In Congress, Balint also plans to tackle the workforce and housing shortage crises taking place across many states. She also plans to advocate for “Medicare for All”, as well as more significant investments in childcare, paid sick leave, and minimum wage increases.
During the midterm elections, two-term Long Beach mayor Robert Garcia (D) became the first out LGBTQ+ immigrant elected to Congress. He will represent California’s 42nd district.
“My mom brought me to this country when I was 5. She risked everything so that I could succeed,” Garcia said in a tweet when he announced his Congressional campaign. “Every single kid deserves the same shot that this country has given me.”
Christian Manuel-Hayes & Venton Jones
Together, Democrats Christian Manuel-Hayes and Venton Jones have become the first out Black LGBTQ+ men ever elected to the Texas state legislature.
In a statement celebrating the victories, Mayor Parker called out anti-LGBTQ Texas Gov. Greg Abbott (R), saying that he “emboldened a wave of anti-LGBTQ hate this year – but there hate has fueled LGBTQ people to step up and run for office like never before…For far too long, Black and LGBTQ Texans have lacked equitable representation. Tonight, we are taking a meaningful step forward.”
Democrat Jason Hoskins became the first out LGBTQ person of color elected to Michigan’s state legislature.
“From his advocacy at the ACLU to his work in the Michigan state legislature, Jason has dedicated his entire career to bettering his community by fighting for more equitable and inclusive public policy,” said Mayor Parker. “He has the political grit and strong grassroots support to enact meaningful, lasting change in Lansing. At a time of increased homophobia and racism, his win tonight is also a deafening rebuke of hate and a powerful sign that progress, though slow at times, will prevail.”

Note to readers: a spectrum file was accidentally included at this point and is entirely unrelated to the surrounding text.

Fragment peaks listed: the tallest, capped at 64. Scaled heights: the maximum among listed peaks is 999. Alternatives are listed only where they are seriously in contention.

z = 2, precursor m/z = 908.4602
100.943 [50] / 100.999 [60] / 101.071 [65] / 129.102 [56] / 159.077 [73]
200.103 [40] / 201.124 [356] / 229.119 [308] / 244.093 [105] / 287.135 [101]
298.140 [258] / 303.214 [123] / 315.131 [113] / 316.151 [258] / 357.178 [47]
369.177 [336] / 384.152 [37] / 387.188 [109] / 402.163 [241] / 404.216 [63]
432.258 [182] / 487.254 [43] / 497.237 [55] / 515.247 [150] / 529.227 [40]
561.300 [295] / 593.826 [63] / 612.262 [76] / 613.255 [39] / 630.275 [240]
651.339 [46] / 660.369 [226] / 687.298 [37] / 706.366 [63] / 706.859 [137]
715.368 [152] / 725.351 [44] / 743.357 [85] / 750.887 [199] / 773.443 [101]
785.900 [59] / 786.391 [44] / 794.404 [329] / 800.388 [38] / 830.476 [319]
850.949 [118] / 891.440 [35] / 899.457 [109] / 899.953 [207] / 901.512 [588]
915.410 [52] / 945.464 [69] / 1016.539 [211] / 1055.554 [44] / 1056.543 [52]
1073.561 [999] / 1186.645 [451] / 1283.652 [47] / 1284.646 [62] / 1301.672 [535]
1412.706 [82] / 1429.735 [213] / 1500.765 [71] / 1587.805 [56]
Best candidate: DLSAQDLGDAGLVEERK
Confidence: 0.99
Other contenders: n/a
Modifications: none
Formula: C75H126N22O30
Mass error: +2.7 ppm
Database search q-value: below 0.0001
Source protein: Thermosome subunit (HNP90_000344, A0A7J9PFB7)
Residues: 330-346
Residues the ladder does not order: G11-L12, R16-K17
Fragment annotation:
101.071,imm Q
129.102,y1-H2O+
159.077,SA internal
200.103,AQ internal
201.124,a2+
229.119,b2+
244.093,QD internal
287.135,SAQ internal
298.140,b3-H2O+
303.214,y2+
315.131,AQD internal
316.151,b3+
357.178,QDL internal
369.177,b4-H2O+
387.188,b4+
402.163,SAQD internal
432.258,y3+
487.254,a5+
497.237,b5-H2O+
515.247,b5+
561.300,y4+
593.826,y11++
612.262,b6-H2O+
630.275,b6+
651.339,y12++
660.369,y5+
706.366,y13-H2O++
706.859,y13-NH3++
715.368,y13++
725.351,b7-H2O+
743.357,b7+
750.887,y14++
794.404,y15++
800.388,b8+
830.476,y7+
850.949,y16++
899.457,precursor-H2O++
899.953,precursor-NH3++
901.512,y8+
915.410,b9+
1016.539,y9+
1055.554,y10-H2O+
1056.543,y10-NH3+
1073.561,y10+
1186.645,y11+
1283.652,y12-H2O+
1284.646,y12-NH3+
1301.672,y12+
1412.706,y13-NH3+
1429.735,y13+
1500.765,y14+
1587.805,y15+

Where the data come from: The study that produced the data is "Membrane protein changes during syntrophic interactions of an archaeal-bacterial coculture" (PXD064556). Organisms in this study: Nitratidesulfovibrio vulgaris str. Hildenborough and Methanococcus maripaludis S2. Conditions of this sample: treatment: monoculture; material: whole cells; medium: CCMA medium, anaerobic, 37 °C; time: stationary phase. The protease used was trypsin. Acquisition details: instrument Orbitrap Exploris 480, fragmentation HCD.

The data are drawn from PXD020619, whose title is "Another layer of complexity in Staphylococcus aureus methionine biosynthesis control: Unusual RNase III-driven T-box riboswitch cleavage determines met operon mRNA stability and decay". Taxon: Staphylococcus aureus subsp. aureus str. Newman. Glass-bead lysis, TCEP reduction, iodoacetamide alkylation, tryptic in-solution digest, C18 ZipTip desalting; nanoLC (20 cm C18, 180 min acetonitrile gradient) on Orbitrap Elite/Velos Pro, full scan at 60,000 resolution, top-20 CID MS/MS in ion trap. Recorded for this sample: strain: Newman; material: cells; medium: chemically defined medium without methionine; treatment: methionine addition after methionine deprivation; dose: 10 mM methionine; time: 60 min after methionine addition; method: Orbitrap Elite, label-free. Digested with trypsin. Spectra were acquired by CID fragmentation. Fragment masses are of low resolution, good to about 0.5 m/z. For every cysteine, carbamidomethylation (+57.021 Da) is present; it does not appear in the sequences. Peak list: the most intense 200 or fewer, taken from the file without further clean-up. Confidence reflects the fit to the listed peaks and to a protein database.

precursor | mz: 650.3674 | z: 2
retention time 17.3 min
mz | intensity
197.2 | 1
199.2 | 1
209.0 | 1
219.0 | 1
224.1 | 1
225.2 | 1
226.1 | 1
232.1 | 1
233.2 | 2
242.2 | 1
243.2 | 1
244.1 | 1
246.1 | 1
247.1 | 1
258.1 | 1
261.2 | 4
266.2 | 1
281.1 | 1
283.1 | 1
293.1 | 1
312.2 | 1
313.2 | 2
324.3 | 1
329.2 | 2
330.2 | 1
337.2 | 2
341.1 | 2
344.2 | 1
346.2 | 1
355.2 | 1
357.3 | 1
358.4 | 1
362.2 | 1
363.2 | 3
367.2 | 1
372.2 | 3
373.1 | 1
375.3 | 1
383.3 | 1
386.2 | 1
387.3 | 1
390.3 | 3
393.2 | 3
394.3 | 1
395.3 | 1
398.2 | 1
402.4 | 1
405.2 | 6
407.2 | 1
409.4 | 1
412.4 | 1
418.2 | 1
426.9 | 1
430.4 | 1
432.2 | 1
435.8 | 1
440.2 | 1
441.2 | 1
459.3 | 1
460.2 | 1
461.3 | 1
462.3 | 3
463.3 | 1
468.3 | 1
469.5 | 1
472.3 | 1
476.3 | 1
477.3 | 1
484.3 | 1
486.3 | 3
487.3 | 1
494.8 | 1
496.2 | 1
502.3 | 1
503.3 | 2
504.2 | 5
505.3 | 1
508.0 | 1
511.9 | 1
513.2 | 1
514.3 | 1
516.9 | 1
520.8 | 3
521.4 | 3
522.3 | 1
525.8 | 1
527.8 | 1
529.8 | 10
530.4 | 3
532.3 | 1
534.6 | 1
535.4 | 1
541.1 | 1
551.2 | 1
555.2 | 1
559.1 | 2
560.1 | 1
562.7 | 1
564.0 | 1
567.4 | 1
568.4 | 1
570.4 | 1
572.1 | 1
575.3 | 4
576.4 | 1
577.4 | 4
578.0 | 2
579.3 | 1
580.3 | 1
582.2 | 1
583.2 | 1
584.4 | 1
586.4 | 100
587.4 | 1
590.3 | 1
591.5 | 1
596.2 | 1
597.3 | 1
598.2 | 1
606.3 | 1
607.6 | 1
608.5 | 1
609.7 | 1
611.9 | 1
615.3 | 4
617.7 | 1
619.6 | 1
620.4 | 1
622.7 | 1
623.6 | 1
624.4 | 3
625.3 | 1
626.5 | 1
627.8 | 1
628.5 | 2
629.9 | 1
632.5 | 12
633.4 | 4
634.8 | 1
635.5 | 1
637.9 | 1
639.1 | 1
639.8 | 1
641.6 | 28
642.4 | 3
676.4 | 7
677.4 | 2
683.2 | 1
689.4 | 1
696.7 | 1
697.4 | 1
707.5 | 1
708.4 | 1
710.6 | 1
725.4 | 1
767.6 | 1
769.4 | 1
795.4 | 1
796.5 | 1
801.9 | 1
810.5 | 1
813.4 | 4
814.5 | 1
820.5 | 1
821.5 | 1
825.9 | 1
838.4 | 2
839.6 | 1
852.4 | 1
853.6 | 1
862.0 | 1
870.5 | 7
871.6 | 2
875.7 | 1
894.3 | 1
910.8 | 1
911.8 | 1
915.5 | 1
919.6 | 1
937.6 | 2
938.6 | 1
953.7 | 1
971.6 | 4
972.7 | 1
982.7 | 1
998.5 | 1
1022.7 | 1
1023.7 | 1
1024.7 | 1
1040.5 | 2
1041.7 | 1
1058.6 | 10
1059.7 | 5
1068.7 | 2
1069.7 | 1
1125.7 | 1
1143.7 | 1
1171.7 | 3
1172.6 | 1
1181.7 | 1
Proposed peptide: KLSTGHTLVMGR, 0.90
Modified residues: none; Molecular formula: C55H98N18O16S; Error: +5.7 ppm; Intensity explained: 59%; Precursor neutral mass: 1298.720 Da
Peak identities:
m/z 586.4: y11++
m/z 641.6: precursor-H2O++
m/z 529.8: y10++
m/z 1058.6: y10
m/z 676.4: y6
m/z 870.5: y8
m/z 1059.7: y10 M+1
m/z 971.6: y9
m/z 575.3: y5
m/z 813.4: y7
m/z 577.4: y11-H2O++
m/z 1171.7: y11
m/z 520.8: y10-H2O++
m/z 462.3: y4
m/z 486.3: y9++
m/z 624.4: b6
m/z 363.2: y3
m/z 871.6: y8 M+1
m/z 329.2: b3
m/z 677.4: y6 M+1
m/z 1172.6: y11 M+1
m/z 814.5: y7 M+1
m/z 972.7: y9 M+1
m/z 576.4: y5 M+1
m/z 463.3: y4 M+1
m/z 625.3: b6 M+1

Zooey Zephyr was the first out trans person ever elected to the Montana legislature.
She decided to run after testifying before the Montana legislature against an anti-trans sports bill.
“Asking the people in that room to see your humanity and to care about the issues that were hurting your community — and to have to speak to a legislature that did not want to listen when it came to human rights — was hard,” she told LGBTQ Nation in March.
“The core fire at the center of my heart is my trans community, my queer community,” she also said, “and seeing the way the legislature was harming them, from the trans sports ban to attempted bans on healthcare for trans youth to [limitations on] updating your birth certificate… If we don’t have people in the room trying to stop it, we’ll never be able to move the needle on this stuff.”
Democrat Erick Russell won his election for Connecticut treasurer this year, making him the first Black, gay statewide officeholder in the U.S.
A partner at the law firm Pullman & Comley, Russell ran on a platform that included responsible debt management to protect Connecticut’s bond rating, increasing the funded ratio of state pension funds, expanding financial literacy programs, and support for Connecticut’s recently passed “baby bonds” program to help address childhood poverty.
“For far too long, people of color and the LGBTQ community have lacked equitable representation in government,” said Parker. “Erick shattered this lavender ceiling and made history.”